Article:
For the most part I like to study a Topo Map before I go out into the field. Roads, Bridges, water ways, steep hills, stuff like that.

I try to navigate with my head up, eyes open, ears tuned to local sounds, and brain engaged. I do like to have a Topo map, compass and horrors a GPS. I will also some times carry other maps of the area, such as forestry maps, historical maps, brochures, ect. I try to look around when I am traveling as well as checking my back trail as often as I remember. I try to take note of physical features I encounter. In other word I try to read the land. Why? I may loose all my modern stuff, it may not mate up with word of mouth information, the maps may not be up to date. Also I may pass this way again at a later date without all the stuff.

I had bought a government issue Topo map years ago, latest issue to boot. I showed it to a co-worker who hunted in the area and he pointed out some areas that the conditions had changed. Main logging roads that were no longer navigatable, bridges that weren’t there any more. Just a few months ago I looked at the latest issue for this map. Still no updates to this map years after I had bought my map.

In future will I get lost? Maybe, will it bother me? Not as much as it would have in the past.

11:22 a.m. on June 4, 2008 (EDT)
0 reviewer rep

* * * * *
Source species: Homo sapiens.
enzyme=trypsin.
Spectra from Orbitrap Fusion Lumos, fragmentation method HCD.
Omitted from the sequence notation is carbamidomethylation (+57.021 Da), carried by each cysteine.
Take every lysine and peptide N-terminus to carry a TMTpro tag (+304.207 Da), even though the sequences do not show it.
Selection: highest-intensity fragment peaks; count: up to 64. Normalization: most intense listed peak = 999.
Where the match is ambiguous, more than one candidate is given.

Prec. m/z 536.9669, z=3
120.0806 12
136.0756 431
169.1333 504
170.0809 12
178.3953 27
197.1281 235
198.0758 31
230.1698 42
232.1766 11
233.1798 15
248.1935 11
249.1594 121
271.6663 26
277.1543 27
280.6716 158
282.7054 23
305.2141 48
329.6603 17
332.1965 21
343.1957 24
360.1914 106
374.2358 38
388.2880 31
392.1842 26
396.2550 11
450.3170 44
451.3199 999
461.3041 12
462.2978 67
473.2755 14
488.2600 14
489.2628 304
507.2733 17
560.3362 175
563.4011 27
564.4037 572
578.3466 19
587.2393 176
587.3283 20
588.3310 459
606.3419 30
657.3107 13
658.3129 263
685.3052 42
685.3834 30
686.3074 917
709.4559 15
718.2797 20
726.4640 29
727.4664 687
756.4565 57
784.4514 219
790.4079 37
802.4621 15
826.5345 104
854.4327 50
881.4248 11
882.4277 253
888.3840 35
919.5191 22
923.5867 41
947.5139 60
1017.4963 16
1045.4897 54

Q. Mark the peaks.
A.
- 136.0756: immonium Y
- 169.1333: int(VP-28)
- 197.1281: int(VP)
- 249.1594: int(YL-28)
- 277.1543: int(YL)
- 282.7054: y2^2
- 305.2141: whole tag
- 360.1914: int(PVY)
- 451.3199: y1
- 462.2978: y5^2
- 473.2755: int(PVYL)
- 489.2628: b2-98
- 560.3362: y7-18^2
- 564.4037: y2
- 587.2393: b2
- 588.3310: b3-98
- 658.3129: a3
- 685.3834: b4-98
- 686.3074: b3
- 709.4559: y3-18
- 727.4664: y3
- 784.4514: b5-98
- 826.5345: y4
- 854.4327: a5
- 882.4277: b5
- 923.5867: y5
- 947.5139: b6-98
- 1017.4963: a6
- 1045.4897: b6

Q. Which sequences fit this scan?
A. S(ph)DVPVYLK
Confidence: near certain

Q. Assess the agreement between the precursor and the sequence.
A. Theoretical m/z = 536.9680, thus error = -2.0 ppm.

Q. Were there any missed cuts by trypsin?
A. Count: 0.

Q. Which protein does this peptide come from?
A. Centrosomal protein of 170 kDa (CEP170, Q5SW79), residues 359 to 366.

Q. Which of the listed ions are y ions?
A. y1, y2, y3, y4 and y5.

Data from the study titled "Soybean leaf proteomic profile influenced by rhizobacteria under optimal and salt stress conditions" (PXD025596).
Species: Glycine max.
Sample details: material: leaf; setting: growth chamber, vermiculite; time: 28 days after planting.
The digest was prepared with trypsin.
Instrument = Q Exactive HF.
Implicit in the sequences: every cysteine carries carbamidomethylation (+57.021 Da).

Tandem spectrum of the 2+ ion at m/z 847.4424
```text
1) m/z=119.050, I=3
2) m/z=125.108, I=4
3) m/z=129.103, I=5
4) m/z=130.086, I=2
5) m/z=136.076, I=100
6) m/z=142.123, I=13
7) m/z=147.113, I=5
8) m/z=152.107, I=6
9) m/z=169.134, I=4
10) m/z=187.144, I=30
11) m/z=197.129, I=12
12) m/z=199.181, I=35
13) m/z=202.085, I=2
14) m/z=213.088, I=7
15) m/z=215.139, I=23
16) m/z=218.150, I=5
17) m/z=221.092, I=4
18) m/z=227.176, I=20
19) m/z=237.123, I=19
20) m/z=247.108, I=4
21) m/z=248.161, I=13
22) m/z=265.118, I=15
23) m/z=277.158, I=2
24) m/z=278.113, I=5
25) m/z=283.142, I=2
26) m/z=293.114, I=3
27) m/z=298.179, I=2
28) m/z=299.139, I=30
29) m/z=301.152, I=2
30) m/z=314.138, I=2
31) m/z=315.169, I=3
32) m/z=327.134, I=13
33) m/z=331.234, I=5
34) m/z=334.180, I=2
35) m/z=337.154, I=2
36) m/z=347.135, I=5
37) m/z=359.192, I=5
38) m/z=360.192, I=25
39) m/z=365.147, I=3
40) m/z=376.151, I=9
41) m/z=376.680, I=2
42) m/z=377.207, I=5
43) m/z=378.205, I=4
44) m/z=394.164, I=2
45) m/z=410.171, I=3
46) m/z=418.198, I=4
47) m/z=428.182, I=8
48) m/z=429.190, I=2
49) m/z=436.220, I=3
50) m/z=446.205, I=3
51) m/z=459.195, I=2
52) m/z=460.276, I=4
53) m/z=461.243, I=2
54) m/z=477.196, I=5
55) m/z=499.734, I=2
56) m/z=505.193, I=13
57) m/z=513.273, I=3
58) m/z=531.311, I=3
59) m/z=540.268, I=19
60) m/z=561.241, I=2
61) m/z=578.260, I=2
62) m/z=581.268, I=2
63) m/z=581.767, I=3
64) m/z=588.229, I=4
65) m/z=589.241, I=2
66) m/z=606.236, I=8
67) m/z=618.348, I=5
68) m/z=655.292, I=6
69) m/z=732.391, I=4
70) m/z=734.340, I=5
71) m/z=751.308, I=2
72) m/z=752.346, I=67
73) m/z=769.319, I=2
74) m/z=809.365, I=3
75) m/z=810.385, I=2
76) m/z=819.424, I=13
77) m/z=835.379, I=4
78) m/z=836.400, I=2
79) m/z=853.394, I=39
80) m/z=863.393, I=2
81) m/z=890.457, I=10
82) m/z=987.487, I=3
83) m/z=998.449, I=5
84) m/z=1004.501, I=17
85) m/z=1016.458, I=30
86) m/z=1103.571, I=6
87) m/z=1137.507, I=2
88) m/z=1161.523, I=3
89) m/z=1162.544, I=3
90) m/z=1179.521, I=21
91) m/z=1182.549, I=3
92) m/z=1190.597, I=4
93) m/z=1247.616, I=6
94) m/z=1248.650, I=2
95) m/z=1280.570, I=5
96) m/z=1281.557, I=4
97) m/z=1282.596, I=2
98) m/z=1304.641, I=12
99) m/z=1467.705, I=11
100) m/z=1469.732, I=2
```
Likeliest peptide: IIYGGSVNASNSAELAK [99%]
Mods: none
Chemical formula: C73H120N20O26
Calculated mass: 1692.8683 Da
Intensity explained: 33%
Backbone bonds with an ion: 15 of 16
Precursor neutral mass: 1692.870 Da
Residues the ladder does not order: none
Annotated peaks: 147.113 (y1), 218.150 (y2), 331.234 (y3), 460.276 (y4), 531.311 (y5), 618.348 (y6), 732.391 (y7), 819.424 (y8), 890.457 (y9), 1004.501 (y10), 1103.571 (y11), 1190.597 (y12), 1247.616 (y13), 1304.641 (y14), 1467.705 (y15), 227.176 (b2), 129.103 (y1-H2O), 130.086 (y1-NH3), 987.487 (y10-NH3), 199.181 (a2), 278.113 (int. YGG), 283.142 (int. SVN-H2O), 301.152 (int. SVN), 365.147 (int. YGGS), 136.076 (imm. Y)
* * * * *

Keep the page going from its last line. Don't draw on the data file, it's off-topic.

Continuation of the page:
171 forum posts

Two weeks ago I used a 1987 USGS topo map for a weekend excursion. I expected there to be some inaccuracies, and there were: new 4X4 and motorsports trails added to the 2 old logging roads shown on the map made it difficult to determine exactly where were when we started the hike. However, after leaving the roads, climbing some hills, and following a river we were fairly certain we knew where we were. We confirmed our position when we sighted, through binoculars, a ski lift six miles north of our position. We took a bearing on its position and plotted that on the map. We were at the bottom of the quadrant, which was lucky because otherwise the ski lift would have been in the next quadrant.

The point is that we had no gps but were able to locate our position quite accurately simply by using the compass and reading the topography shown on the map, without lat/lon or UTM.